Saturday, December 14, 2019

Chinese high schools the best in the world. Or maybe not?

They've fallen for it again. A couple of weeks ago the world's media pounced upon the results of the latest PISA evaluation, churning out headlines along the lines of "Chinese schools now the best in the world". You can see some examples from Bloomberg (China's schoolchildren are now the smartest in the world), CNN (Teens from China's wealthiest regions rank top of the class in global education survey) and Singapore's SME (China's students best in the world). The Chinese press also didn't hesitate to chime in, with the notorious nationalist tabloid the Global Times coming out with "China's education is fuelling its unstoppable rise", and the more serious 观察者 publishing an article entitled "Who are the world's best 15 year old students? China comes first in the world again" (in Chinese).

If you get past these articles' headlines and read carefully, most of them do actually mention the crucial fact that, while all the other countries in the survey were assessed in their entirety, the results for China were based solely on four areas of the country: Beijing, Shanghai, and Jiangsu and Zhejiang provinces, in other words China's two richest municipalities and its two most prosperous and developed provinces. But the headlines talk simply about "China" and "Chinese students", and that is credibly what will stay with most readers.

The influential PISA report compares the educational achievements of dozens of different countries, testing 15 year-olds in the three areas of reading ability, maths and science. It is organized by the OECD, and the tests include all of the OECD countries and a number of others. The report is released every three years.

In 2009 and 2012, the first years that PISA carried out its assessments in Mainland China, the final reports only included results for Shanghai. While assessments were conducted in various other provinces, the Chinese authorities did not allow the results to be released, so that only Shanghai made the final ranking. And guess what? China's richest metropolis came above all the countries surveyed. This led to a flurry of headlines like "China: the World's Cleverest Country?" from the BBC, and "China Beats out Finland for Top Marks in Education" in Time magazine. The point that comparing a fancy metropolis to entire countries is not very fair was only timidly hinted in most of these reports.

In 2015, the PISA report included assessments for Beijing, Shanghai, Jiangsu and Guangdong. While the results were respectable, they were hardly incredible: the Chinese students came 27th, sixth and tenth in reading, maths and science out of the 78 countries surveyed. Then in the 2018 assessment, the one that's just been published, they suddenly leaped into first place in all three categories. 

Some Chinese educational experts have suggested that the leap to the top spot is due to the replacement of Guangdong with Zhejiang province. This makes sense: while Guangdong is known as an industrial powerhouse, it has a huge population of 113 million and great inequalities, with lots of poor migrants and areas in the North that are not very prosperous. Zhejiang is a smaller, more compact province with higher standards of living and less inequality.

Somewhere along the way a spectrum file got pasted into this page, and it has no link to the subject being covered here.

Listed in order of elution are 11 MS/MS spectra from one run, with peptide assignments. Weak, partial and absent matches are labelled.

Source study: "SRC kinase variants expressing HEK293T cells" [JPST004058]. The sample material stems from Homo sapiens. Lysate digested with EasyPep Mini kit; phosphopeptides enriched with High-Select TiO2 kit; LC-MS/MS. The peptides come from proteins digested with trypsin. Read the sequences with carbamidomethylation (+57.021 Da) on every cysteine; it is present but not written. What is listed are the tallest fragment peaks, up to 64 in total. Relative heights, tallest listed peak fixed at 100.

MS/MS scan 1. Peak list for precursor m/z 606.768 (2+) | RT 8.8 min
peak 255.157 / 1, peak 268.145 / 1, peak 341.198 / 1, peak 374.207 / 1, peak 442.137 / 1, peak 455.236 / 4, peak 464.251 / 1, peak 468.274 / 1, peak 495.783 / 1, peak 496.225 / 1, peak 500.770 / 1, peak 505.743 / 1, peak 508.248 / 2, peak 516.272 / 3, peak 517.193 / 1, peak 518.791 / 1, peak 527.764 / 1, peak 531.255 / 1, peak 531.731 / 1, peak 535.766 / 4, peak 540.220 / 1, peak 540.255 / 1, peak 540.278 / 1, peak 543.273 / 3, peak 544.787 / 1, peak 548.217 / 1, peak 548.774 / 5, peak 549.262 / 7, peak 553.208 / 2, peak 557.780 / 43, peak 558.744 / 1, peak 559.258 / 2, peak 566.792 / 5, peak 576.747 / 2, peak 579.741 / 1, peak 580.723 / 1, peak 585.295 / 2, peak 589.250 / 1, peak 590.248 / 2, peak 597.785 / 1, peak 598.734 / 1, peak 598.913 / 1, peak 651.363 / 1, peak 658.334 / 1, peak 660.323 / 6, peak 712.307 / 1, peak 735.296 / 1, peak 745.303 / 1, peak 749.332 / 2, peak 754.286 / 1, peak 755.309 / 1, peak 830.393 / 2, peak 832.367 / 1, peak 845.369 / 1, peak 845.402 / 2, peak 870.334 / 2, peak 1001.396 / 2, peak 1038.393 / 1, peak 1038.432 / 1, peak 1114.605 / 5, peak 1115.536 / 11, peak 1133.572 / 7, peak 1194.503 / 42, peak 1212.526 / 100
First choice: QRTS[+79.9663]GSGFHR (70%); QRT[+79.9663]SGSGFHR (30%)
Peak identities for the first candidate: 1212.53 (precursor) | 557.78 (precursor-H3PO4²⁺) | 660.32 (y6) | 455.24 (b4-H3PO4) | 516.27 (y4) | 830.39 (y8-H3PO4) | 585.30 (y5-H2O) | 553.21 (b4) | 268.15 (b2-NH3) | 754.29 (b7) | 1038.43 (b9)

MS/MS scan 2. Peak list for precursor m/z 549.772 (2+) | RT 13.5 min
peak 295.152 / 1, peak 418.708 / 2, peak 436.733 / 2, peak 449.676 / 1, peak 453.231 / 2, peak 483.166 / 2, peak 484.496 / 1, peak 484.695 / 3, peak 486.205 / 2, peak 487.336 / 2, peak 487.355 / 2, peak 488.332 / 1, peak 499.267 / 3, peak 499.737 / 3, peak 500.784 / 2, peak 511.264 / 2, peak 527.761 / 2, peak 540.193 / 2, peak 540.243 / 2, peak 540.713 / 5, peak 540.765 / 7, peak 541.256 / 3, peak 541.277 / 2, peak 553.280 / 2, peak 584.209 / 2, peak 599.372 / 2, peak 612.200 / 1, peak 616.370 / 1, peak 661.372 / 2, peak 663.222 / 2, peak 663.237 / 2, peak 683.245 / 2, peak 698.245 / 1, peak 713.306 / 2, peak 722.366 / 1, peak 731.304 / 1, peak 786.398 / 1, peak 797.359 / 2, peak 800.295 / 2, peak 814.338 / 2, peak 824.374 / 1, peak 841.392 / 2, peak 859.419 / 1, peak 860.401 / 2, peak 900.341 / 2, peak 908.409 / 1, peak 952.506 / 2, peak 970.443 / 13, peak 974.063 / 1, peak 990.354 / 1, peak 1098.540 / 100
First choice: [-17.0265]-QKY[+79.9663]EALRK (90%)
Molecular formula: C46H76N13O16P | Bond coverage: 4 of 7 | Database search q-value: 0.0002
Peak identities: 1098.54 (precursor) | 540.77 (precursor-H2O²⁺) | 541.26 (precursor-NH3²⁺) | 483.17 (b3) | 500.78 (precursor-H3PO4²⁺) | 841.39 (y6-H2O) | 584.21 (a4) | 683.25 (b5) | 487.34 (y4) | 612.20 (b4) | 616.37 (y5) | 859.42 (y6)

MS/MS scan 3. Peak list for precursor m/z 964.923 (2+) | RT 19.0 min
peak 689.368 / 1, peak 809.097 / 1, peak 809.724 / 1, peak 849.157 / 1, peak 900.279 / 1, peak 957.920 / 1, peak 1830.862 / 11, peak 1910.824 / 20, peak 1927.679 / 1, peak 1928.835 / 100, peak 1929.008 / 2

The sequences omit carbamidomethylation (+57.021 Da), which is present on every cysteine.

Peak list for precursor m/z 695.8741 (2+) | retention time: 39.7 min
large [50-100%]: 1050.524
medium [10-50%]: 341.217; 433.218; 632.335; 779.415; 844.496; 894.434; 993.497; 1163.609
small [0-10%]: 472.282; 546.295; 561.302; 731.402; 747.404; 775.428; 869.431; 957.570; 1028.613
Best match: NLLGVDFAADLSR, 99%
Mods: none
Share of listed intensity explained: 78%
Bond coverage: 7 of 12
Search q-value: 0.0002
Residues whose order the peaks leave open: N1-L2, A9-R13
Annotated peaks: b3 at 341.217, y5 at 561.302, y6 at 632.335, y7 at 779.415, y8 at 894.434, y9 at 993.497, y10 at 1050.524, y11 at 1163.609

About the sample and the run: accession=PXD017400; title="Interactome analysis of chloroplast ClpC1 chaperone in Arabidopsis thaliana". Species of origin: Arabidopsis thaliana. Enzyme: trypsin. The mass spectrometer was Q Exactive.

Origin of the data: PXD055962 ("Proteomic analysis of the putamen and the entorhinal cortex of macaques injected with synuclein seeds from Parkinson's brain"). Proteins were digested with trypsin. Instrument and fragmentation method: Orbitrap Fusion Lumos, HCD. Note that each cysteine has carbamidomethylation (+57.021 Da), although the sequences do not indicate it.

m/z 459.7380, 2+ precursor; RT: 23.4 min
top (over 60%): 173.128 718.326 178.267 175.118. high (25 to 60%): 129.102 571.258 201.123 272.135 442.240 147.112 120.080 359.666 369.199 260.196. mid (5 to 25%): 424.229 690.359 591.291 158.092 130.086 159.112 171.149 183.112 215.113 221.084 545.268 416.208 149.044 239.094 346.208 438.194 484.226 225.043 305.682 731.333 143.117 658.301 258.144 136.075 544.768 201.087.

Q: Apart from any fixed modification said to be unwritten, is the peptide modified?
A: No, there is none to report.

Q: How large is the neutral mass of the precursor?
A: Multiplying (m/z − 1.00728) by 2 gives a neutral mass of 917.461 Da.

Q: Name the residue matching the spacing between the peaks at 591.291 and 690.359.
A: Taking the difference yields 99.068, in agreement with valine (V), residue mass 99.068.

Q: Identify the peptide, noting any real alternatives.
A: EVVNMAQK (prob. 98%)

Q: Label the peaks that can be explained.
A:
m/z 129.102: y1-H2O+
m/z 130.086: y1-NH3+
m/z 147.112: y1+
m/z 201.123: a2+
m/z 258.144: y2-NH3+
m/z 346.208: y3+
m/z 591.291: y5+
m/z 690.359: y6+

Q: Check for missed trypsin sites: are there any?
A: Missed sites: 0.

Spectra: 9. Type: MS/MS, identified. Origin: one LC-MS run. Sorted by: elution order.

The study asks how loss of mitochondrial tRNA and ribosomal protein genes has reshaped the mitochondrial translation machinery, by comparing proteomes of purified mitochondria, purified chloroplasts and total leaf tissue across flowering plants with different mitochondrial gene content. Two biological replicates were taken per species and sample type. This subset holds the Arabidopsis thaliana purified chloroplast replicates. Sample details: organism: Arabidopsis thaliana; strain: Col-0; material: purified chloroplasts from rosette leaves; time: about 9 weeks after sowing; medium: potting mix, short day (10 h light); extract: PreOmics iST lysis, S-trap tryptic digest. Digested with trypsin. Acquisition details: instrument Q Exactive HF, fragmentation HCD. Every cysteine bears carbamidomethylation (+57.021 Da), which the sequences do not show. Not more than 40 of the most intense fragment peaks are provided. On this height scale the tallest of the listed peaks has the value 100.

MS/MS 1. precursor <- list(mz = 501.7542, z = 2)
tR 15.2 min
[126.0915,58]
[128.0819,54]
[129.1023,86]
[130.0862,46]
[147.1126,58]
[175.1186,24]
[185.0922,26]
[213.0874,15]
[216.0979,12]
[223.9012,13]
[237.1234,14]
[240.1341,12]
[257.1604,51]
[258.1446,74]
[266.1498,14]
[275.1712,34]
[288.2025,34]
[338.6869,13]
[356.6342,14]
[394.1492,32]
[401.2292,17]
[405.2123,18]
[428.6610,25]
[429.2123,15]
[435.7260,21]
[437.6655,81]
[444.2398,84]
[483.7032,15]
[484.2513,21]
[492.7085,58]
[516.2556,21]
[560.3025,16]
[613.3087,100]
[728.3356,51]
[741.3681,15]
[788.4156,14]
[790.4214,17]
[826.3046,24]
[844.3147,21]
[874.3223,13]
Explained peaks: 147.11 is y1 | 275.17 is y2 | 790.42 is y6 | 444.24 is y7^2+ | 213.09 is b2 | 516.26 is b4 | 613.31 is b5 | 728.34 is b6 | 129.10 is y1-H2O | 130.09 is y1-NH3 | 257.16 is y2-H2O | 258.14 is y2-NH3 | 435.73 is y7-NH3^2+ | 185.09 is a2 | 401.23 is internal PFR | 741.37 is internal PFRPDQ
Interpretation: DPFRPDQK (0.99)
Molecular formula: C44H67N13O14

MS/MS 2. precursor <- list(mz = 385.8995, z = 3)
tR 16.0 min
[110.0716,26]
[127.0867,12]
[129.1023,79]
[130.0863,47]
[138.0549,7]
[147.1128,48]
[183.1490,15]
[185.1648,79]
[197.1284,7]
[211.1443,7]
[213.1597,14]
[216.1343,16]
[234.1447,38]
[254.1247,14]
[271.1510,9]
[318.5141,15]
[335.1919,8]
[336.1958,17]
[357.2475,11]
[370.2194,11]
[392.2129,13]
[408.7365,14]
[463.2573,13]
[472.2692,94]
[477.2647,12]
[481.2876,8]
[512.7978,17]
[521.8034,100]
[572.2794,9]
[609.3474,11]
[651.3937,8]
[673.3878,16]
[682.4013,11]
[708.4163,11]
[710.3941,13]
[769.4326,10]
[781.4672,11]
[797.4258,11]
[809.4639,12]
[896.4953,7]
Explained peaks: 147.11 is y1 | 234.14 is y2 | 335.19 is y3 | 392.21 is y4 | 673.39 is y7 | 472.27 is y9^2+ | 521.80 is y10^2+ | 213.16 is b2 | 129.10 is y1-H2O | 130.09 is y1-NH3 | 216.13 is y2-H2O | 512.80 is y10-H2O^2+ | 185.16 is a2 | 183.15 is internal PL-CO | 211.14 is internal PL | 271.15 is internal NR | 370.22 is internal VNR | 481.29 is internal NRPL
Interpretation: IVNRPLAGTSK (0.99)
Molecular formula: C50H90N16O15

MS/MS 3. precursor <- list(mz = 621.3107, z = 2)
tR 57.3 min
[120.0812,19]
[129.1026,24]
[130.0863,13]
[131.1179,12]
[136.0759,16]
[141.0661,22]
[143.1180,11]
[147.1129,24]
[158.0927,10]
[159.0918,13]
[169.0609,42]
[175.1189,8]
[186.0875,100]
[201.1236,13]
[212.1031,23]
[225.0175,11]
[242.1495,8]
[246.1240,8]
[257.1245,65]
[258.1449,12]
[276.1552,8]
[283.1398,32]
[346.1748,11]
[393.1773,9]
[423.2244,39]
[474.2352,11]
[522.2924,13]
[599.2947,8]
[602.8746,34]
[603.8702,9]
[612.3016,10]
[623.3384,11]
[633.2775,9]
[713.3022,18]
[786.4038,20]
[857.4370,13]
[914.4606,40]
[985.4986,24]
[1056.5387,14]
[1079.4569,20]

The difference it made to replace one province with another only confirms the general point that proclaiming Chinese schools to be the best in the world based on a ranking of nations where China is only represented by its most advanced regions makes very little sense. It makes little sense not only because those regions are not typical, but also because of the country's deep-rooted educational inequality. China's hukou system means that, particularly in Beijing and Shanghai, the children of the migrant workers who do the menial jobs are locked out of the local educational system by the time they are 15, the age when the PISA test is administered.

Many of them are forced to go back to their home province so they can go to high school and take the gaokao, the highly competitive examination that will determine their chances of getting into university. This means they not only have to leave their families behind and live in boarding schools or with their grandparents, but they also need much higher grades to get into a good university in a city like Beijing than they would if they could just take the test in Beijing.

PISA's reports have been criticized in the past for holding up Shanghai's educational system as a model, while seeming to outright deny the problem of lack of access to education for the children of the migrants who make up the city's working class. There is also a lack of transparency about how the Chinese provinces are picked, and why.

Essentially, the PISA report has turned into a regular occasion for China's educational system to bask in some mostly undeserved glory. It would appear that PISA and the OECD, like many other international institutions have done, are bending over backwards to get access to China, acquiescing to conditions which most other countries would not be able to get away with.